Jorge is being criminalized as part of an ongoing attack against the “okupache” squat in Mexico City. Despite the overwhelming evidence that proves his innocence, the arbitrary arrests and police brutality he has been subjected to, and a legal case that have been plagued with irregularities since day one of this set up, Jorge remains injustly locked up in the Reclusorio Oriente prison. His hearings have been constantly postponed, which is a common practice with political prisoners in Mexico since it allows the State to draw out the legal process  so as to keep them in prison as long as possible. Jorge’s next hearing is this Friday, May 19th, and we need your support to demand justice for our compañero.

Act! Call! Email! Post!
⚪ Contact or organize actions at your nearest Mexican embassy or consulate and demand for justice for Jorge Emilio Esquivel Muñoz at his hearing this Friday, May 19, 2023.

⚪ Share with your friends, family, communities and  collectives about Jorge and the many other political prisoners in Mexico.

⚪ Send a letter and/or drawings to Jorge in prison.

⚪ Make graphic art, paintings, stencils, etc. to bring visibility to Jorge’s case.

Sample text:
My name is _ and I am concerned for the political prisoner Jorge Emilio Esquivel Muñoz, currently being held at the Reclusorio Oriente prison in Mexico City. It is clear that this case is a set up and that he is being criminalized by for his political work as part of the “okupache” squat at the UNAM university because his case is filled with irregularities, he suffered arbitrary detentions and police brutality at the time of his arrests for the same case in 2016 and 2022, and the evidence proves his innocence. I demand that justice be served in Jorge’s hearing this Friday, May 19, 2023 and that he be released immediately.

Support Danny!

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Support Danny!!!! Danny was recently sentenced to 4.5 years for fighting back against police attacks on the Kill the Bill demo in Bristol in March 2021. He has been punished for daring to defend himself and others. 

We are proud of Danny and all who stood together that night.  Letters can be a real lifeline for prisoners so let’s let him know he is not alone and show our solidarity.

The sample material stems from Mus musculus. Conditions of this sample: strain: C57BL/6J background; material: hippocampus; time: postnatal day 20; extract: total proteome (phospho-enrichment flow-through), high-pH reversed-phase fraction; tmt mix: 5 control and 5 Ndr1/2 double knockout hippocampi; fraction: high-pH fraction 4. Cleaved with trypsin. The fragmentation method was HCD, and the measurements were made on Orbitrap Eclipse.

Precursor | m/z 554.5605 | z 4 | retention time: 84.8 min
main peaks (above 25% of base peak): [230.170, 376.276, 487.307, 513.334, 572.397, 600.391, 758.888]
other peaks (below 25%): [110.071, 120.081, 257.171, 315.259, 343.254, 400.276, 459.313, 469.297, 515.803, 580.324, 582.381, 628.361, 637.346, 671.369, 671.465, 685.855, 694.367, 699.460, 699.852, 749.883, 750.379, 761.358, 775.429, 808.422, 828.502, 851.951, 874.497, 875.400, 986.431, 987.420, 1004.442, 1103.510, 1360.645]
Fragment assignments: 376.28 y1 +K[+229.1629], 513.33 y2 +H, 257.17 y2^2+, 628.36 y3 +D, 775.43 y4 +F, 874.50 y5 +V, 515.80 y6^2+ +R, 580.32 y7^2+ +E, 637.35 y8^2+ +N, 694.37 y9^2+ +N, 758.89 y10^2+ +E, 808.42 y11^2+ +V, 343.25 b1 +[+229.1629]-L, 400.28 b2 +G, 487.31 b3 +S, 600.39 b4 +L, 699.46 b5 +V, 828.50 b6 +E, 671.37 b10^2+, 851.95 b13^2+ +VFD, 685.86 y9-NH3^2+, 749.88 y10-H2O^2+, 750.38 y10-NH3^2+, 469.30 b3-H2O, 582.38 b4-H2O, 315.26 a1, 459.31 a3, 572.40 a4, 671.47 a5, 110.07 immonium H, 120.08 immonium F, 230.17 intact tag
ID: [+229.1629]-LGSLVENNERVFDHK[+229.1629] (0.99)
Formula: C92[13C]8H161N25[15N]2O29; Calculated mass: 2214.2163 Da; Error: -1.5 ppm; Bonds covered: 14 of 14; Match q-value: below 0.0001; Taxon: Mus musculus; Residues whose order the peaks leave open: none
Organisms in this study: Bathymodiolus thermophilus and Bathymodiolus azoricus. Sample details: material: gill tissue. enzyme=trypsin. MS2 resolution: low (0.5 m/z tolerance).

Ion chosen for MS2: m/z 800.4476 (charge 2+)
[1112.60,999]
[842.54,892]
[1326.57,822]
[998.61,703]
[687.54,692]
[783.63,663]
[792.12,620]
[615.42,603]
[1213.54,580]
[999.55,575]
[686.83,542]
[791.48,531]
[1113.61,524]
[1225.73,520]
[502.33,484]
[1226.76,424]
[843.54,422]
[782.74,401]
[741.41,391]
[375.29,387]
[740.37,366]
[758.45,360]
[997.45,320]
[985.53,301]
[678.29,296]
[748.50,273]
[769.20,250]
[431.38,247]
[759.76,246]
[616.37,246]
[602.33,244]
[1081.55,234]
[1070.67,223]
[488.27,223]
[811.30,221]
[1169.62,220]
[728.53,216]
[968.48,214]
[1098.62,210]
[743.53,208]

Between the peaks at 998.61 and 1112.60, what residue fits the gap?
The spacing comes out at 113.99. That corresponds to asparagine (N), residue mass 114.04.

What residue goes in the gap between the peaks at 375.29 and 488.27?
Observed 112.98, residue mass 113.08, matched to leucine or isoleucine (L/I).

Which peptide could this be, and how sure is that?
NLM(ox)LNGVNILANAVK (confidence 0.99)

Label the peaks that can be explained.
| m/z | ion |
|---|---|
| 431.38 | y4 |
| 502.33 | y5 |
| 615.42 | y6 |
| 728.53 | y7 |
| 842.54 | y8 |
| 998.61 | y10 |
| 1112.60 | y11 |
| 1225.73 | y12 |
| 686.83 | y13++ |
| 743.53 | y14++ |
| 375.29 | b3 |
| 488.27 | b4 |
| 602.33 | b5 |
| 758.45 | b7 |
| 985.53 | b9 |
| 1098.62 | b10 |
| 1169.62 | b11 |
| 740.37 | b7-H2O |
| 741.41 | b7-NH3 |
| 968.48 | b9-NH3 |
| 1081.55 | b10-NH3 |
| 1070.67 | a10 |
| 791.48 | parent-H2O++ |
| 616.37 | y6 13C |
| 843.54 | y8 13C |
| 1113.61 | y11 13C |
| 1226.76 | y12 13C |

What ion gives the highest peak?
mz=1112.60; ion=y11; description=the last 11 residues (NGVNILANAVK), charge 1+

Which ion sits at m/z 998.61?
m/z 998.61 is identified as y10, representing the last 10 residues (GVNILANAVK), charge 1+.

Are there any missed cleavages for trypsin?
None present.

You can send him a card or use 

Write to: Daniel Ellis A5725EY, HMP Bristol, 19 Cambridge Road, Bristol BS7 8PS

Please also keep donating! The monthly support costs for people in prison, their families to get to see them and other solidarity costs are pretty eye watering. All donations and fundraising efforts appreciated more than you can know!!!!

Never alone – never forgotten.

Support Debbie!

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Debbie is an IPP prisoner at HMP Eastwood Park seeking support. Her original tariff was 3 years – she has now served over 14 years. She has been to hell and back before and during her sentence.

She is a survivor of rape, gang rape and forced prostitution. She has been criminalised because of her drug use as a response to these traumatic events. Like thousands of other IPP prisoners, she is trapped in the system with no support. She recently lost her mum who was her main support and now she has no-one. Bristol ABC are asking for folks to support Debbie!

Please send Debbie a letter, card or email via email a prisoner to:

Debbie Fitzpatrick A5506AC, HMP Eastwood Park, Wotton-Under-Edge, Gloucester, GL12 8DB

She writes about the IPP sentence:

“I used to be a happy go lucky person but now I’m so depressed because I’m never going to be free of this sentence. It’s broke me, took my personality, moulded me into a long suffering depression and PTSD. I don’t get support, I just lost my mum, no one cares about us. We are just left to rot and forgot about.

It is so sad that us IPP have done everything – changed our ways, become a better person to where there is nothing else we can change but never get the chance to breathe, be free, go on holiday, get our own place, nothing is allowed. I committed my crime in 2008 and it’s now 2023. We are lost souls just existing not living”.